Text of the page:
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Web-connected devices spark controversy over your rights to privacy

Web-connected devices spark controversy over your rights to privacy

Early in 2016, a fierce battle raged between the FBI and Apple. The FBI had recovered an iPhone 5C from one of the alleged San Bernardino shooters who killed 14 people and had ties to terrorist groups. However, the FBI couldn't see what was on the phone due to built-in security.

The FBI wanted the security on the iPhone weakened, and Apple refused. That led to a public legal battle, which the FBI dropped after finding a way into the iPhone without Apple's help. Now, there is another criminal case in which police are trying to extract information from one of the suspect's Internet of Things (IoT) gadgets.

A man in Arkansas, charged with first-degree murder, will stand trial next year. He is accused of killing one of his friends at his home.

Are IoT gadgets always listening?

What's interesting here is, local police are trying to get Amazon to give them any audio or records from the suspect's Echo device. Law enforcement is hoping that something relevant to the murder case was recorded on the IoT gadget on the night of the murder.

Police issued a warrant to Amazon for the information logged on its servers through the Echo. Amazon is refusing to hand over the data.

The online retail giant gave this statement to "Engadget" on the matter: "Amazon will not release customer information without a valid and binding legal demand properly served on us. Amazon objects to overbroad or otherwise inappropriate demands as a matter of course."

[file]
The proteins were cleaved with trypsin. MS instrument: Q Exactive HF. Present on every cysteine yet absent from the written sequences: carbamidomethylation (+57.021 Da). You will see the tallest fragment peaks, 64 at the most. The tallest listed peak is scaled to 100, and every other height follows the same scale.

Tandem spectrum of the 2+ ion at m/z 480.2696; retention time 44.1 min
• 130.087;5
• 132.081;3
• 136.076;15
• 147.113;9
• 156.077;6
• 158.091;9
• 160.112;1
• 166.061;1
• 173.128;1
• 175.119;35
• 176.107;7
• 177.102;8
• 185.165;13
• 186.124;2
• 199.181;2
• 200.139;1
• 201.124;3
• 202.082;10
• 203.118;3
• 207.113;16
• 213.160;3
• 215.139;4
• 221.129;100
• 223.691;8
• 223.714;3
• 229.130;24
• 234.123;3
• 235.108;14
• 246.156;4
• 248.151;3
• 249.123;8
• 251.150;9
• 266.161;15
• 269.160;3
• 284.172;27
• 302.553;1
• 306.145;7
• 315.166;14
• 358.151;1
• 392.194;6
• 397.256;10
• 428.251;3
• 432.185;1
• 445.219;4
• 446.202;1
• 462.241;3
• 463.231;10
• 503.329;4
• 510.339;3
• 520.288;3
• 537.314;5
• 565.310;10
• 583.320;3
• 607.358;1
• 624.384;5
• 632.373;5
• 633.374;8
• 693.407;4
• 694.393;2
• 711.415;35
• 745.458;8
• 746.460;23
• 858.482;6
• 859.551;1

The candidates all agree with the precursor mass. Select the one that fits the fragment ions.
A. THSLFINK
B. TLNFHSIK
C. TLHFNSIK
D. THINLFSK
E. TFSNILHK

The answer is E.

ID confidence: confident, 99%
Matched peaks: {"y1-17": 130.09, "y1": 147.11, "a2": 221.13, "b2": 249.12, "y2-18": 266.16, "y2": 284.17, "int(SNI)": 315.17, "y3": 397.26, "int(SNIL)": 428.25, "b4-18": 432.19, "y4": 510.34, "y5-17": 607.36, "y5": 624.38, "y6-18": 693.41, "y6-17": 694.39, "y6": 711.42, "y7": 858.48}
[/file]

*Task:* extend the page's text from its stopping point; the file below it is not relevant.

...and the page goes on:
This poses some serious questions, such as are IoT gadgets always listening? Is data gathered from an IoT device reliable? Should law enforcement be able to use our own IoT gadgets against us in criminal matters?

The suspect's attorney doesn't believe this type of information should be allowed in criminal cases. She told "The Information" that, "You have an expectation of privacy in your home, and I have a big problem that law enforcement can use the technology that advances our quality of life against us."

As far as IoT devices always listening, according to Amazon's Echo and Echo Dot FAQs, when Alexa detects its wake word (and glows blue), it streams "a fraction of a second of audio before the wake word" to the "Cloud" (Amazon's servers) and closes once your command has been processed. That fraction of a second, of course, gets saved along with your main command.

Google Home operates in a similar way. It listens constantly (and records) in "short snippets" for the hotword "OK Google" and if it detects it, its LED lights activate and the recording (which includes the hotword) is then sent to Google's servers.

Judging by how both virtual assistants work, it's safe to assume that they record all the time and they store the recordings locally, albeit temporarily, for parsing before they get streamed and sent to the Cloud servers for processing. If the keyword or hotword is not detected, the audio snippet is deleted.

Click here for a more in-depth look at listening habits of these smart assistants and to find out how to delete any recordings.

We'll have to wait and see what happens with this case. It'll be interesting to find out if Amazon ends up giving police the data they're looking for.

On which side of this privacy debate do you find yourself? Leave a comment and let us know your thoughts.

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